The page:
I passed on the offer to suckle a toe and crossed over to the sea side of Pattaya Beach Road. The tourism board’s description of Pattaya as a city of sandy beaches is somewhat of an exaggeration. Cross that out. It’s a helluva exaggeration. The “beach” is barely wide enough to walk on, much less frolic. All one sees when strolling down the footpath at the sand’s edge are an endless single-file row of multicolored umbrellas, rented by geriatric tourists who are served soda in plastic bags by local adolescents. There is actually so little sand that one doesn’t even get the smell of the beach. As for the sea, well no one in their right mind goes swimming in it, thanks to sewage run-off and garbage dumping. The city has built new water treatment plants to help tackle the problem, but it’s still not unusual for the rare, foolhardy, swimmer to exit the sea with plastic bags around his ankles.

Walking south along the footpath, I soon heard the unmistakable voice of Karen Carpenter floating in the distance: Loneliness…is such a sad affair…and I can hardly wait, to be with you again…Which could mean only one thing. A Filipino cover band was not far away. Though Thai bands do acceptable jobs at covering Western music, it’s the Filipino groups who truly excel at the profession. Hundreds are scattered across Thailand’s major cities, entertaining the locals and tourists. This particular one was playing in a garden restaurant on a stage surrounded by mango trees and tropical flora. After rushing across the street (yes, I have a soft spot for Karen Carpenter), I captured a lawn table in front of the lead singer to hear the end of “Superstar.” The menu on the table revealed a wide variety of Italian specialties, so I decided to take dinner there.

The next two hours consisted of fresh mozzarella and olives, fried sliced aubergines, linguini marinara, and a steady flow of Valpolicella. If you had closed your eyes, you would have sworn that Patsy Cline, Donna Summer, The Pointer Sisters, Roberta Flack, and Phoebe Snow were all there for your dining pleasure. The evening was passing so pleasantly that I thought of actually ending my night early, on a high note. But, being a tourist, I knew that I had to at least take a stroll down a few of Pattaya’s sois, where the real action takes place. I paid my bill and soldiered on.

Since I was near the central part of Pattaya Beach Road, where Western fast food restaurants materialize in disturbing numbers, I turned back toward BJ’s to investigate the life on the sois. As night gains ground in Pattaya, the working girls turn more aggressive and direct, worried that the day will end without a trick. The long lines of parked tourist buses provide good cover for sidewalk proposals. Within the span of thirty meters, I was offered the services of six different girls at rock bottom prices, repeatedly being assured that they did, indeed, love me “so much.”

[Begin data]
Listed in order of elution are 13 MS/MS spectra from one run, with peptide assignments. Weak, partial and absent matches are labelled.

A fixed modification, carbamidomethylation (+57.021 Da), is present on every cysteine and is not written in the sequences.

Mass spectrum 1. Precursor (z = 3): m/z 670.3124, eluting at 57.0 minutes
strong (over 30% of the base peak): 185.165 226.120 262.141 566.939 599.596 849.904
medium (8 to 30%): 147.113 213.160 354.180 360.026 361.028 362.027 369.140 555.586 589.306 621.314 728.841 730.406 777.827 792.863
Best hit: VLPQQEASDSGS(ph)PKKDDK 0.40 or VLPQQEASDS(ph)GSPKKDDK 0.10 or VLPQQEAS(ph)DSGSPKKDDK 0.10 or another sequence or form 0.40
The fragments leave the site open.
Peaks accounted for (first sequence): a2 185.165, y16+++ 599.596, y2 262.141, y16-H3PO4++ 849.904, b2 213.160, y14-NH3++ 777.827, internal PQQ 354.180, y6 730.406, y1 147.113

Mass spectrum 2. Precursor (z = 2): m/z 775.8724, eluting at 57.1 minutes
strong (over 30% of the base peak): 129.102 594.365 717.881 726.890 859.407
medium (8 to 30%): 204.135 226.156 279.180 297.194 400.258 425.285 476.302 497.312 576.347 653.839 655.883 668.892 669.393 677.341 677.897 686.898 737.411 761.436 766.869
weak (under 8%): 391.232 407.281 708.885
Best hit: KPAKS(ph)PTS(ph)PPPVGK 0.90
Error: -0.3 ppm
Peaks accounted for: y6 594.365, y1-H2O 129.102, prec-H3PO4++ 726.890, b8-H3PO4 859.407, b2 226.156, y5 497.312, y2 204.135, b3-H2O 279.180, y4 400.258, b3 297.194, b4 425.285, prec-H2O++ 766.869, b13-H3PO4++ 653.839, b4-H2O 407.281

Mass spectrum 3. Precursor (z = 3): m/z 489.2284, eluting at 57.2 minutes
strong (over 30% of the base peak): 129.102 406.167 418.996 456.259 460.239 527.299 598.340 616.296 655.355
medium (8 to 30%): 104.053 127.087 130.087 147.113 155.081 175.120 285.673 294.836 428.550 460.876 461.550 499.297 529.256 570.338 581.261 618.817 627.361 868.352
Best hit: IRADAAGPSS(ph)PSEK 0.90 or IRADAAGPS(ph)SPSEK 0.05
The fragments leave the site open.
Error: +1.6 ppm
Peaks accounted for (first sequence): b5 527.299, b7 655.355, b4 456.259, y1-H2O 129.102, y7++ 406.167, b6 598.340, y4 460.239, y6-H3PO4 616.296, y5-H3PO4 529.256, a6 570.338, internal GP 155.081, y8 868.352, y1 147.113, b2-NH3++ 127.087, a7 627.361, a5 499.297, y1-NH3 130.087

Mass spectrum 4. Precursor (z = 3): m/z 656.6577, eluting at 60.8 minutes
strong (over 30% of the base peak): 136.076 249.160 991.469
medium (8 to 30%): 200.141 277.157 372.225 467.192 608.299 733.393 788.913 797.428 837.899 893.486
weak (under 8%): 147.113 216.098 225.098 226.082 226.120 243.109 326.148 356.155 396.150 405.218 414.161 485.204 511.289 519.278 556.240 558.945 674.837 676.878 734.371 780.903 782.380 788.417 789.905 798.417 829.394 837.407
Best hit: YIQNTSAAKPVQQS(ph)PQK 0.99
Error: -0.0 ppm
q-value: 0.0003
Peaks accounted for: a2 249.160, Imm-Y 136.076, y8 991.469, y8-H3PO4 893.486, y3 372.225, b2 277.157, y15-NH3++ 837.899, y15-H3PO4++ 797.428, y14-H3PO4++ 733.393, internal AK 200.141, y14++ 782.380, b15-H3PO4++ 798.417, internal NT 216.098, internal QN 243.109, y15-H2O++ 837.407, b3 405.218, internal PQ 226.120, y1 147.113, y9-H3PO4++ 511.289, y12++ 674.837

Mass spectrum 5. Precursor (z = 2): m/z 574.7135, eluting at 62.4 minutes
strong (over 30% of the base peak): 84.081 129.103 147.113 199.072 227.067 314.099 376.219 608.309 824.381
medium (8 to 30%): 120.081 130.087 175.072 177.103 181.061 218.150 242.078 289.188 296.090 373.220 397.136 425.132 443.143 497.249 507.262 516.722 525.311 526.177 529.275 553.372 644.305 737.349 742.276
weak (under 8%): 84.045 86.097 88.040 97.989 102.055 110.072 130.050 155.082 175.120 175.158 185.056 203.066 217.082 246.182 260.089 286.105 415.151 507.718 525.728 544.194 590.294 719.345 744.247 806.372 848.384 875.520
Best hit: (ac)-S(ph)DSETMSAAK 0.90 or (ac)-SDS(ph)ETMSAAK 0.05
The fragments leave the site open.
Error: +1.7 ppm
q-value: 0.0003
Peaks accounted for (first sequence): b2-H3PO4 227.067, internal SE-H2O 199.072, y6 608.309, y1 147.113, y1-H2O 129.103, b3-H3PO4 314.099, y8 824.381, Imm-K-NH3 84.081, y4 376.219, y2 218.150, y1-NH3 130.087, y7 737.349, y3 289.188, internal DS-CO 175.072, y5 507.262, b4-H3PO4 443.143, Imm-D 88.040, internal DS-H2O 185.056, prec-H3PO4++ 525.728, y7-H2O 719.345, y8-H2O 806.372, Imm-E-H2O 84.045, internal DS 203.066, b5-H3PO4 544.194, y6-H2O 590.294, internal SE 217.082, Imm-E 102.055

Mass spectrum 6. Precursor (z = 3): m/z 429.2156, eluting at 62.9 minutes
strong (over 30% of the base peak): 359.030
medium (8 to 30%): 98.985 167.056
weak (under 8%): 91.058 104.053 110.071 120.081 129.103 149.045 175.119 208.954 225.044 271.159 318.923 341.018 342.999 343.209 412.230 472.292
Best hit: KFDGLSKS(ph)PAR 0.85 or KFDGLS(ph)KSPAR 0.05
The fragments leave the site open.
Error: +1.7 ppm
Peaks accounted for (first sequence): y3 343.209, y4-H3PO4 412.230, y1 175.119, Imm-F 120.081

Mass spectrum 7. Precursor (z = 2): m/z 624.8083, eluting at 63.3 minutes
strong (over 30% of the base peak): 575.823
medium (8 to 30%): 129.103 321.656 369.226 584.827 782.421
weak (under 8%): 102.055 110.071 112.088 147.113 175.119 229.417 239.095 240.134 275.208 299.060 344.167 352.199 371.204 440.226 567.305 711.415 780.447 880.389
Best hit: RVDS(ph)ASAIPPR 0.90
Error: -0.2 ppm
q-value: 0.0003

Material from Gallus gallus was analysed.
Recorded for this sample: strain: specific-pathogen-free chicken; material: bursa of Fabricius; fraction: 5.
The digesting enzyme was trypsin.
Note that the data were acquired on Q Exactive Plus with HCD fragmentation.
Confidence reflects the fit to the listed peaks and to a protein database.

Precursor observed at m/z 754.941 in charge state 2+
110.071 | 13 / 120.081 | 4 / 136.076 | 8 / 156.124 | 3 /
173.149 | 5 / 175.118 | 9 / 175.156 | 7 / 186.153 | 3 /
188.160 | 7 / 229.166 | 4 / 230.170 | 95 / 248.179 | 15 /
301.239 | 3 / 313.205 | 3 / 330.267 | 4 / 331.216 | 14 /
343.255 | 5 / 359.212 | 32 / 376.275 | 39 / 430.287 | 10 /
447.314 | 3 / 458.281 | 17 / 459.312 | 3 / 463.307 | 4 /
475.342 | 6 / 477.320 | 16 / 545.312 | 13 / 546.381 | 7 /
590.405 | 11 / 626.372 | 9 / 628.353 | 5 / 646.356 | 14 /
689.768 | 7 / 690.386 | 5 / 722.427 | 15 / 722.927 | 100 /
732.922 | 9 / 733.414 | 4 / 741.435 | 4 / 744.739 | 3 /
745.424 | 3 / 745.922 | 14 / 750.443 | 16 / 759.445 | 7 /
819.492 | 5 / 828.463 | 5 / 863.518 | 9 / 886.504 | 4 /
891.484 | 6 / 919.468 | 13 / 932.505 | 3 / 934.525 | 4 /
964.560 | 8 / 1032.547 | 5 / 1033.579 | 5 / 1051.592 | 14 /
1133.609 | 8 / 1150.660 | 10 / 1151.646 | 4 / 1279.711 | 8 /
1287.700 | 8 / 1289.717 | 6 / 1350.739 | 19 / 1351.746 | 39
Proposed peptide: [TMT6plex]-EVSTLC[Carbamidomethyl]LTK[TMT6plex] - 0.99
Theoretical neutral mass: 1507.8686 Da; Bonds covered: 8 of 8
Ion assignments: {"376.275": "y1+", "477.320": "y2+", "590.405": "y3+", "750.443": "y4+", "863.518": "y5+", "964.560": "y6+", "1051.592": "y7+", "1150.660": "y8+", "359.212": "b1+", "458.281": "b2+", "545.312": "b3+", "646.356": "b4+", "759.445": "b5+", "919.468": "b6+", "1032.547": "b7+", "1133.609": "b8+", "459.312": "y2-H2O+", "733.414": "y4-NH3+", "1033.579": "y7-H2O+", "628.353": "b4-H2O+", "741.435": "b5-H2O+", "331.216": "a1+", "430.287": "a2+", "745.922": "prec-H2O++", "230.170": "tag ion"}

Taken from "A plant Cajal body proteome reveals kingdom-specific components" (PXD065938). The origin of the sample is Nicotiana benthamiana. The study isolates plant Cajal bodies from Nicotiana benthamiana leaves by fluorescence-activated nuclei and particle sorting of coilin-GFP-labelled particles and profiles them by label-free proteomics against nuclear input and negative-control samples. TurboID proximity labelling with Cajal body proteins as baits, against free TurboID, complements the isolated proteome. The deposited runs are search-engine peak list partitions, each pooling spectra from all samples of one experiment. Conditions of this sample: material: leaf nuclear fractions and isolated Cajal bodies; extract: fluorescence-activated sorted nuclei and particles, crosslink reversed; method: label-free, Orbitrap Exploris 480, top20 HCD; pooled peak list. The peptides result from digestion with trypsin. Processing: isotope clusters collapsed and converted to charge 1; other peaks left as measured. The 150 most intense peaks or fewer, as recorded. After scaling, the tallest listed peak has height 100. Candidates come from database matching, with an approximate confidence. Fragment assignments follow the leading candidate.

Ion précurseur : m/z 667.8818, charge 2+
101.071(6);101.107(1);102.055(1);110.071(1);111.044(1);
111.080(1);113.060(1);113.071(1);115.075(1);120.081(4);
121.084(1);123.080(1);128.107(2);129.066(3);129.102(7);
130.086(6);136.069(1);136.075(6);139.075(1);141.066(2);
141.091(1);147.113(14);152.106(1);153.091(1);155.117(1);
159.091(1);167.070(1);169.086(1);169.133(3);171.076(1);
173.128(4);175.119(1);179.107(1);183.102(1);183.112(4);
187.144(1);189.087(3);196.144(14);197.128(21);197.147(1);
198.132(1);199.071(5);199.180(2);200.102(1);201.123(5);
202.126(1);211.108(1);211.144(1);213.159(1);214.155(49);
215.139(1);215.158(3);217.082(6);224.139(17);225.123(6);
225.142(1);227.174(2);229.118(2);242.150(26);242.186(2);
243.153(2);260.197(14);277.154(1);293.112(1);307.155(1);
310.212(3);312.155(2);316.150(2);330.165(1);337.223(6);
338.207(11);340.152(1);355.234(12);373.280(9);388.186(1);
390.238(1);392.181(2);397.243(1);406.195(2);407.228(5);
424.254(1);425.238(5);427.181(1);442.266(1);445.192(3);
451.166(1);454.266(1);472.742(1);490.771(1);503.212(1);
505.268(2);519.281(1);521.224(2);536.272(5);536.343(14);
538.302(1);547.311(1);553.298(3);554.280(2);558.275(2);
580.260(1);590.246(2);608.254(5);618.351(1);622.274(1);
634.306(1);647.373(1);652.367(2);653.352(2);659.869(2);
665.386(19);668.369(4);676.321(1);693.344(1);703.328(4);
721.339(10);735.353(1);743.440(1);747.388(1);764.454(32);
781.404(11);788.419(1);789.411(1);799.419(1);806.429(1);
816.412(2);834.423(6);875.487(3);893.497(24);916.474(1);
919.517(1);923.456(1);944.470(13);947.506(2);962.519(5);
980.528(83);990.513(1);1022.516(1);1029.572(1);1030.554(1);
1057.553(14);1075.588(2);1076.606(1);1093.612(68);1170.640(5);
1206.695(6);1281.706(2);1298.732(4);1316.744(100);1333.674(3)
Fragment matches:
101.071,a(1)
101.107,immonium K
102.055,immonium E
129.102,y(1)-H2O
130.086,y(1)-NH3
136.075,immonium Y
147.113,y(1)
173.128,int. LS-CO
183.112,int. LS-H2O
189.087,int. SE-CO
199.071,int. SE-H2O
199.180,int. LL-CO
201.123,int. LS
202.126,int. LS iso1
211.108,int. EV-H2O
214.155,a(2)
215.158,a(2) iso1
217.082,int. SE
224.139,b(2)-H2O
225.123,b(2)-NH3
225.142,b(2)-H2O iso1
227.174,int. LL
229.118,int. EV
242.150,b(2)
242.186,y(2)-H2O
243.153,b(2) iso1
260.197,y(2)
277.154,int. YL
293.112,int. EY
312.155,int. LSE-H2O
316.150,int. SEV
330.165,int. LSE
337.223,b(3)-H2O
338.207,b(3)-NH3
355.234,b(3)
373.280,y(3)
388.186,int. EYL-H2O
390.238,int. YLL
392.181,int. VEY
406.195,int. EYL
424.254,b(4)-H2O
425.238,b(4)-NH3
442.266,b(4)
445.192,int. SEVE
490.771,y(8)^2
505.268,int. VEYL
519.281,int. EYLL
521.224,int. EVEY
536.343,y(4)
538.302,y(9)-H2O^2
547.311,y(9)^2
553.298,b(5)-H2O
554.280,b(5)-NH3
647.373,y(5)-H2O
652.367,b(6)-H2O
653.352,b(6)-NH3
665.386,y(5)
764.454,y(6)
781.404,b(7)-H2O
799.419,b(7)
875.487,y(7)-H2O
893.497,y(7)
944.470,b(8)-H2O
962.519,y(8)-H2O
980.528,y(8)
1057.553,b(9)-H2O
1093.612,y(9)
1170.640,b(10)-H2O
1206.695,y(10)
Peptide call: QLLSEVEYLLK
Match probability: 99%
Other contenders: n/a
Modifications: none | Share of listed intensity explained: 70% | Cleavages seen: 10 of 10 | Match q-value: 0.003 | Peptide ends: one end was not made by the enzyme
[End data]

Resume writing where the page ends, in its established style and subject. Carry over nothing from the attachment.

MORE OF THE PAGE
After running the gauntlet of girls, a Thai boy asked if I liked to gamble. Ordinarily, I would have brushed the kid off, but the long day of drinking had caused me to drop my guard, and I said, “sure.” He ushered me into a vacant construction site where it appeared they were building a new hotel. After walking twenty feet, I had the sudden feeling that I was walking into a trap and would soon get rolled for my money and passport. But then I saw a circle of men and heard the unmistakable sounds of a cockfight. At that moment, my young usher returned to the road to recruit other punters. I stood motionless for a second. Something wasn’t quite right. The spectators at a cockfight are usually loud, cheering on the roosters and placing bets. These men were oddly silent. I then noticed that there were others inside the circle, on their knees, facing them. I advanced no closer. I knew that was one image I didn’t want burned on my retinas for years to come. Far away, I could hear the voice of a Filipina emulating perfectly that of Roberta Flack: At work I just take time, and all through the coffee break time…I say a little prayer for yooouu. Yes sir, I should have ended the night on a high note.


D.A. Blyler is the author of two published books of poetry, Shared Solitude and Diary of a Seducer. His prose works have been featured in such publications as Salon, Exquisite Corpse, Escape Artist Magazine, and Zuzu's Petals Quarterly. A former creative writing teacher at the University of West Bohemia, he will launch his debut novel Steffi's Club, an absinthe fueled saga of prostitution, crime, and romance in the Czech Republic, as an online serialization at Friction Magazine in the Fall. He now lives on a banana plantation in Thailand.